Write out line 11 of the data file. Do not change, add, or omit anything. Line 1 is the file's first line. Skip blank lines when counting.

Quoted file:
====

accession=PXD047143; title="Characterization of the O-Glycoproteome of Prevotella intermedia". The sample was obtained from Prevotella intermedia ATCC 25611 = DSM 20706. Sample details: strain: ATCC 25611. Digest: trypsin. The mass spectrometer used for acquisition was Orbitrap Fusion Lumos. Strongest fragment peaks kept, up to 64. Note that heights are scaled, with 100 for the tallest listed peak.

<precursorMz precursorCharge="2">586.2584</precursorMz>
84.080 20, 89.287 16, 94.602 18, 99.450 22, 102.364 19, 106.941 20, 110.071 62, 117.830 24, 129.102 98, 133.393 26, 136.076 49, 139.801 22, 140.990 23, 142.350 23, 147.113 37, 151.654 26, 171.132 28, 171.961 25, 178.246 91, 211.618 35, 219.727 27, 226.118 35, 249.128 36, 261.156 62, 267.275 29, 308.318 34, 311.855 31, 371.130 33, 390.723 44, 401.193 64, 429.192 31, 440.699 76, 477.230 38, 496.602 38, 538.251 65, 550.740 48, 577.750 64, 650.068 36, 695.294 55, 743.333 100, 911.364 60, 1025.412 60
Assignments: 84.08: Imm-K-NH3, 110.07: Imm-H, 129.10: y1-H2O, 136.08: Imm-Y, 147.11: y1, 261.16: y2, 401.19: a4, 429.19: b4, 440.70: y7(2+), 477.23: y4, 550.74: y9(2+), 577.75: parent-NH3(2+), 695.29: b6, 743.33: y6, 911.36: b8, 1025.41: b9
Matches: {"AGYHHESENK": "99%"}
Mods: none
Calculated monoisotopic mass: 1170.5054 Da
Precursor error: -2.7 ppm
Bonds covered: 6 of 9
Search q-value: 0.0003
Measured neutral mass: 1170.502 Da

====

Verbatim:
Measured neutral mass: 1170.502 Da